MH: Well, this is a functional medicine practice. We have three doctors, two physician’s assistants, we have five nutritionists who are nurses. And essentially, we do functional medicine in a pretty advanced way here because we’ve been all doing this for over 20 years. And we see people from all over the world who come in with complex problems that often no one else can treat or fix: everything from cardiometabolic disease, autoimmune diseases, to neurologic problems, to behavioural emotional issues, skin disorders, hormonal disorders, digestive disorders, pretty much everything that we don’t deal well with conventional treatment, we do great job here.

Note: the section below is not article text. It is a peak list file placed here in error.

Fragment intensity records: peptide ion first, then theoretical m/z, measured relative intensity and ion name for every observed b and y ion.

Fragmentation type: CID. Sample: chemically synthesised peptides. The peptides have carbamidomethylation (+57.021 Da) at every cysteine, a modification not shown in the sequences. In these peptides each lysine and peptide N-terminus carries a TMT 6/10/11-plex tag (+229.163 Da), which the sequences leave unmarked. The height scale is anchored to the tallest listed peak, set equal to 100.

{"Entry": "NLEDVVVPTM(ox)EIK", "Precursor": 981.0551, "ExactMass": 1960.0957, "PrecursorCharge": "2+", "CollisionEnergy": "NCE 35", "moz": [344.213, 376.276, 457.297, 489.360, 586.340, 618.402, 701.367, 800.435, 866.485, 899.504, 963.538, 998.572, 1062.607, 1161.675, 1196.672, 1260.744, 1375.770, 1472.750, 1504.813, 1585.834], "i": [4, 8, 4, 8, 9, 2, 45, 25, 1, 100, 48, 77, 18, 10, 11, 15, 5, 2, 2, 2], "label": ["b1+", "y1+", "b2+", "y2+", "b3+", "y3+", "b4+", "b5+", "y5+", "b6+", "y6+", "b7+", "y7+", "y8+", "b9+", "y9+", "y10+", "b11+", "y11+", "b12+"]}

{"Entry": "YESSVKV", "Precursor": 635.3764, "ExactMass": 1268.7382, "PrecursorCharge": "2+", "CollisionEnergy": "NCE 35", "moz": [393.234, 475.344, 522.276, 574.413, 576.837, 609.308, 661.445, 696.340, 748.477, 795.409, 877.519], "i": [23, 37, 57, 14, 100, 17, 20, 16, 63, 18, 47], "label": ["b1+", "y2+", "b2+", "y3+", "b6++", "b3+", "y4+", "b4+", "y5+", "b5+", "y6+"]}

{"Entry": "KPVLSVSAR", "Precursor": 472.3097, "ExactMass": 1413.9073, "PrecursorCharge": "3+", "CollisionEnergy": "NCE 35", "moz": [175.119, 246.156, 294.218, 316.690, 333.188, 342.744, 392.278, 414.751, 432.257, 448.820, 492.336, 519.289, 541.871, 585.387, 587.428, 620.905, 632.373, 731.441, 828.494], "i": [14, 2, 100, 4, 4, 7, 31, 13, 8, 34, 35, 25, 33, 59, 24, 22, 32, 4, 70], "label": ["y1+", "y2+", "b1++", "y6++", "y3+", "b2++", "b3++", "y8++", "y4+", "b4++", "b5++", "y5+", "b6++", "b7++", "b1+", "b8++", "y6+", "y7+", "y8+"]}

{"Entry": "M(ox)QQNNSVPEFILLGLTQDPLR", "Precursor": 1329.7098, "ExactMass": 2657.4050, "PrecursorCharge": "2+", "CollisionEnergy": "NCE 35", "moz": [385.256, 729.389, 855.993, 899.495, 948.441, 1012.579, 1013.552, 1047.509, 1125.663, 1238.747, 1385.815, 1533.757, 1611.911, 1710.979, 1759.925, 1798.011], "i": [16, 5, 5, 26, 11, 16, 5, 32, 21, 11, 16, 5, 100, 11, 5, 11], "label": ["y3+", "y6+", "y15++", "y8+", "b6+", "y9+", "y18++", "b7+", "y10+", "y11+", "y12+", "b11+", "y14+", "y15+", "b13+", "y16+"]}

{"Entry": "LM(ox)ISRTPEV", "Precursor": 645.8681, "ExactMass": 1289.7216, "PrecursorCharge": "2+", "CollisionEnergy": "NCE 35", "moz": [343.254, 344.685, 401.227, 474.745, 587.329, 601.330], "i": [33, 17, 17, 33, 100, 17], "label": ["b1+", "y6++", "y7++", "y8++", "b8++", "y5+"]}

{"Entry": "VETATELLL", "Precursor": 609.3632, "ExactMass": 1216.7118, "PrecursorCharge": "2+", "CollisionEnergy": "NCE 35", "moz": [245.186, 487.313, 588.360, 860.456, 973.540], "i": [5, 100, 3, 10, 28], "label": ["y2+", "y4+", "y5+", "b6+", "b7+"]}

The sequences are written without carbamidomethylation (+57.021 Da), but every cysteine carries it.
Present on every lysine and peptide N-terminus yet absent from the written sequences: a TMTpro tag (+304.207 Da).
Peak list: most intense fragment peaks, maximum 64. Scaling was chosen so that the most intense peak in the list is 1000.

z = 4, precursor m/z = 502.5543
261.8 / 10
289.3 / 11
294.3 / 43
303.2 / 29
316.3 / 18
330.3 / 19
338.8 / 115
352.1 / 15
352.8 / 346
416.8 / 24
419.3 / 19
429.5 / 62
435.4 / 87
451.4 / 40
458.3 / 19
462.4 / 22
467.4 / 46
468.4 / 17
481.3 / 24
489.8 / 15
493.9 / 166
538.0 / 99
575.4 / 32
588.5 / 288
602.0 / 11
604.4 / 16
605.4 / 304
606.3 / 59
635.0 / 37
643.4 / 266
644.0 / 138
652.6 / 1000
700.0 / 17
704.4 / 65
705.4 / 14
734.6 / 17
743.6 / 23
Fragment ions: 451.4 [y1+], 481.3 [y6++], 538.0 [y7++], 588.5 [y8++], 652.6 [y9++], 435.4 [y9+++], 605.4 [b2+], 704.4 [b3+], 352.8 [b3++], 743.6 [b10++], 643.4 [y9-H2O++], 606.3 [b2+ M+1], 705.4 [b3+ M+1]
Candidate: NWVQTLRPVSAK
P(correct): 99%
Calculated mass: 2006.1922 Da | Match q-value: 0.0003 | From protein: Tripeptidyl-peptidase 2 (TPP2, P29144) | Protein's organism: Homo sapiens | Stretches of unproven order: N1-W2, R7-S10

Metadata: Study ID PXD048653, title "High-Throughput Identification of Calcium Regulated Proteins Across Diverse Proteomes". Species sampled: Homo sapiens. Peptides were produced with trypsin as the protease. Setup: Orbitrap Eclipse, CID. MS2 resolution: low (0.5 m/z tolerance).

SG: Okay. So give us an idea of what that might look like, you know, an idea of a patient you’ve seen maybe over the past month, who came in with a very complex..?
MG: Okay, well, there was a young girl who had severe autoimmune disease. She had something called mixed connective tissue disorder. She was treated with many medications, which included steroids and chemotherapy drugs. She was getting intravenous saline medrol, which is a very powerful intravenous steroid, every three weeks just to function. She had arthritis, she had muscle damage, she had skin rashes. She had liver inflammation, her blood was affected. She really was quite sick. And she came in and basically rather than saying “what immunosuppressive drug can we give her, how do we shut off her inflammation?” We have a different set of questions, which is why, why is she inflamed? What’s the root cause? And traditional medicine is not great at navigating to the root causes. We’re good at sort of putting out fires but it’s like “whack a mole”. you know, and often the symptoms may be mitigated or improved, but it’s not cured.